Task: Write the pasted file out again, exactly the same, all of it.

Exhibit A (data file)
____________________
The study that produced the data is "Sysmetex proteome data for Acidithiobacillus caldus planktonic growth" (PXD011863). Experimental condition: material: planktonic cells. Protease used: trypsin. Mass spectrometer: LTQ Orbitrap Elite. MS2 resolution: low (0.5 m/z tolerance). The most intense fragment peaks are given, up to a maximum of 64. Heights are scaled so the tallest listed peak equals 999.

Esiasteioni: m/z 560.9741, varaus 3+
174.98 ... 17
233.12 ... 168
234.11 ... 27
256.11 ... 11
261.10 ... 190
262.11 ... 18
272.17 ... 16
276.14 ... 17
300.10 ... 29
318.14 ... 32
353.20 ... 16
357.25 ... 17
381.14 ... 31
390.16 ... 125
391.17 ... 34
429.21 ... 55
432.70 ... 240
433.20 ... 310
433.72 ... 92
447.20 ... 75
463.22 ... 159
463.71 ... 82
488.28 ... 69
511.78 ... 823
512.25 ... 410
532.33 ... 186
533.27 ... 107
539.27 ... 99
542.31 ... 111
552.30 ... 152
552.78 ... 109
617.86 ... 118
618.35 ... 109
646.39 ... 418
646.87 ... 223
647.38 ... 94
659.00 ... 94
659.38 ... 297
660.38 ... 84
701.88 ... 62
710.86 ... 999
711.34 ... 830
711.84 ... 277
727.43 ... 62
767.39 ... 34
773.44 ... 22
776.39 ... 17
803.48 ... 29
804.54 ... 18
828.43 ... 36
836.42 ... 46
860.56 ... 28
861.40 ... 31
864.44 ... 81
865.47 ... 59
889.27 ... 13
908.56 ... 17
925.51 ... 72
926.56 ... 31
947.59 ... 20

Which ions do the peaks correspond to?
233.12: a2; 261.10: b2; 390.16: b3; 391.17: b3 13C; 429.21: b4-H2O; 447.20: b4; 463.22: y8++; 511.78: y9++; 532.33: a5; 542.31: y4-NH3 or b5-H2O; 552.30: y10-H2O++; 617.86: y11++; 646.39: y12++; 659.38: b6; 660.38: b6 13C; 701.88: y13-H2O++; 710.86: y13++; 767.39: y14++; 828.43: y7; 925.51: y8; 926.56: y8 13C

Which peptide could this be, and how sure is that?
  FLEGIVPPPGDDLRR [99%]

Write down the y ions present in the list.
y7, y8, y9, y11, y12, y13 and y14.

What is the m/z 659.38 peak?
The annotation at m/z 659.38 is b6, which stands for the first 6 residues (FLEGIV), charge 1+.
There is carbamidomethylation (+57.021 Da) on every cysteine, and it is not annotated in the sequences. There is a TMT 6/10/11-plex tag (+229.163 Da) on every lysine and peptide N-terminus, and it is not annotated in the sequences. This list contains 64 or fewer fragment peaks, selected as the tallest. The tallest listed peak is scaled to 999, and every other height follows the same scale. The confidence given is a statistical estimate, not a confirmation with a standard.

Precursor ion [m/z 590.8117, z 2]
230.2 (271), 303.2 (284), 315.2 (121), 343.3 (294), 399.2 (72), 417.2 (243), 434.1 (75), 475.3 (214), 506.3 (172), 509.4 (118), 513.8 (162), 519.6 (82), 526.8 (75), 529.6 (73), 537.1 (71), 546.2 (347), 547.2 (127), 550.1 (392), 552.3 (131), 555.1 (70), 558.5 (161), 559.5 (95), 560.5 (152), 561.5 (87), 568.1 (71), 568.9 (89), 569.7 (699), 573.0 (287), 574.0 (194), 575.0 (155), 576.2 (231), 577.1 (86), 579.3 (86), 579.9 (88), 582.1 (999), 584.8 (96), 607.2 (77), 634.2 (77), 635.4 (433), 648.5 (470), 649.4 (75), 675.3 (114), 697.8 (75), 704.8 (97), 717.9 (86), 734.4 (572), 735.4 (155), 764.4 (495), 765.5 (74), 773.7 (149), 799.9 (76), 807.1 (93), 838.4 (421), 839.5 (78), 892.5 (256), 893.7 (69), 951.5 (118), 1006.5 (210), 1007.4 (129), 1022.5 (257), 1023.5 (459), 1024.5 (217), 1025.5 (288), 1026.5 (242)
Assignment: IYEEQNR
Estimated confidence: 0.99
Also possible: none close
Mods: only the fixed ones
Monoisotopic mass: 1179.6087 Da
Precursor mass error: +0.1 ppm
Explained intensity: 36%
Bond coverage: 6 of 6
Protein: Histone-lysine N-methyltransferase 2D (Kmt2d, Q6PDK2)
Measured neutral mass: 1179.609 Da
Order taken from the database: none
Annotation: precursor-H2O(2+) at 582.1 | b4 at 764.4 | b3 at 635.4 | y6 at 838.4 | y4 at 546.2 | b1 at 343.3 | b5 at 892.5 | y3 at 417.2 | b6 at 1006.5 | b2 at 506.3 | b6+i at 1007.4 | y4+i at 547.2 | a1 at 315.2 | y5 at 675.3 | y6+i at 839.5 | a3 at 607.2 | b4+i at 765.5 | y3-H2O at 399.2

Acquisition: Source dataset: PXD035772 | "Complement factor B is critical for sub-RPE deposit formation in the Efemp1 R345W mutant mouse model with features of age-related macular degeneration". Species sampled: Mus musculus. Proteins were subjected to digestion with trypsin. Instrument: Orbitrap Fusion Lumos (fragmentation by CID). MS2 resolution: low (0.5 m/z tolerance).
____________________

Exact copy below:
The study that produced the data is "Sysmetex proteome data for Acidithiobacillus caldus planktonic growth" (PXD011863). Experimental condition: material: planktonic cells. Protease used: trypsin. Mass spectrometer: LTQ Orbitrap Elite. MS2 resolution: low (0.5 m/z tolerance). The most intense fragment peaks are given, up to a maximum of 64. Heights are scaled so the tallest listed peak equals 999.

Esiasteioni: m/z 560.9741, varaus 3+
174.98 ... 17
233.12 ... 168
234.11 ... 27
256.11 ... 11
261.10 ... 190
262.11 ... 18
272.17 ... 16
276.14 ... 17
300.10 ... 29
318.14 ... 32
353.20 ... 16
357.25 ... 17
381.14 ... 31
390.16 ... 125
391.17 ... 34
429.21 ... 55
432.70 ... 240
433.20 ... 310
433.72 ... 92
447.20 ... 75
463.22 ... 159
463.71 ... 82
488.28 ... 69
511.78 ... 823
512.25 ... 410
532.33 ... 186
533.27 ... 107
539.27 ... 99
542.31 ... 111
552.30 ... 152
552.78 ... 109
617.86 ... 118
618.35 ... 109
646.39 ... 418
646.87 ... 223
647.38 ... 94
659.00 ... 94
659.38 ... 297
660.38 ... 84
701.88 ... 62
710.86 ... 999
711.34 ... 830
711.84 ... 277
727.43 ... 62
767.39 ... 34
773.44 ... 22
776.39 ... 17
803.48 ... 29
804.54 ... 18
828.43 ... 36
836.42 ... 46
860.56 ... 28
861.40 ... 31
864.44 ... 81
865.47 ... 59
889.27 ... 13
908.56 ... 17
925.51 ... 72
926.56 ... 31
947.59 ... 20

Which ions do the peaks correspond to?
233.12: a2; 261.10: b2; 390.16: b3; 391.17: b3 13C; 429.21: b4-H2O; 447.20: b4; 463.22: y8++; 511.78: y9++; 532.33: a5; 542.31: y4-NH3 or b5-H2O; 552.30: y10-H2O++; 617.86: y11++; 646.39: y12++; 659.38: b6; 660.38: b6 13C; 701.88: y13-H2O++; 710.86: y13++; 767.39: y14++; 828.43: y7; 925.51: y8; 926.56: y8 13C

Which peptide could this be, and how sure is that?
  FLEGIVPPPGDDLRR [99%]

Write down the y ions present in the list.
y7, y8, y9, y11, y12, y13 and y14.

What is the m/z 659.38 peak?
The annotation at m/z 659.38 is b6, which stands for the first 6 residues (FLEGIV), charge 1+.
There is carbamidomethylation (+57.021 Da) on every cysteine, and it is not annotated in the sequences. There is a TMT 6/10/11-plex tag (+229.163 Da) on every lysine and peptide N-terminus, and it is not annotated in the sequences. This list contains 64 or fewer fragment peaks, selected as the tallest. The tallest listed peak is scaled to 999, and every other height follows the same scale. The confidence given is a statistical estimate, not a confirmation with a standard.

Precursor ion [m/z 590.8117, z 2]
230.2 (271), 303.2 (284), 315.2 (121), 343.3 (294), 399.2 (72), 417.2 (243), 434.1 (75), 475.3 (214), 506.3 (172), 509.4 (118), 513.8 (162), 519.6 (82), 526.8 (75), 529.6 (73), 537.1 (71), 546.2 (347), 547.2 (127), 550.1 (392), 552.3 (131), 555.1 (70), 558.5 (161), 559.5 (95), 560.5 (152), 561.5 (87), 568.1 (71), 568.9 (89), 569.7 (699), 573.0 (287), 574.0 (194), 575.0 (155), 576.2 (231), 577.1 (86), 579.3 (86), 579.9 (88), 582.1 (999), 584.8 (96), 607.2 (77), 634.2 (77), 635.4 (433), 648.5 (470), 649.4 (75), 675.3 (114), 697.8 (75), 704.8 (97), 717.9 (86), 734.4 (572), 735.4 (155), 764.4 (495), 765.5 (74), 773.7 (149), 799.9 (76), 807.1 (93), 838.4 (421), 839.5 (78), 892.5 (256), 893.7 (69), 951.5 (118), 1006.5 (210), 1007.4 (129), 1022.5 (257), 1023.5 (459), 1024.5 (217), 1025.5 (288), 1026.5 (242)
Assignment: IYEEQNR
Estimated confidence: 0.99
Also possible: none close
Mods: only the fixed ones
Monoisotopic mass: 1179.6087 Da
Precursor mass error: +0.1 ppm
Explained intensity: 36%
Bond coverage: 6 of 6
Protein: Histone-lysine N-methyltransferase 2D (Kmt2d, Q6PDK2)
Measured neutral mass: 1179.609 Da
Order taken from the database: none
Annotation: precursor-H2O(2+) at 582.1 | b4 at 764.4 | b3 at 635.4 | y6 at 838.4 | y4 at 546.2 | b1 at 343.3 | b5 at 892.5 | y3 at 417.2 | b6 at 1006.5 | b2 at 506.3 | b6+i at 1007.4 | y4+i at 547.2 | a1 at 315.2 | y5 at 675.3 | y6+i at 839.5 | a3 at 607.2 | b4+i at 765.5 | y3-H2O at 399.2

Acquisition: Source dataset: PXD035772 | "Complement factor B is critical for sub-RPE deposit formation in the Efemp1 R345W mutant mouse model with features of age-related macular degeneration". Species sampled: Mus musculus. Proteins were subjected to digestion with trypsin. Instrument: Orbitrap Fusion Lumos (fragmentation by CID). MS2 resolution: low (0.5 m/z tolerance).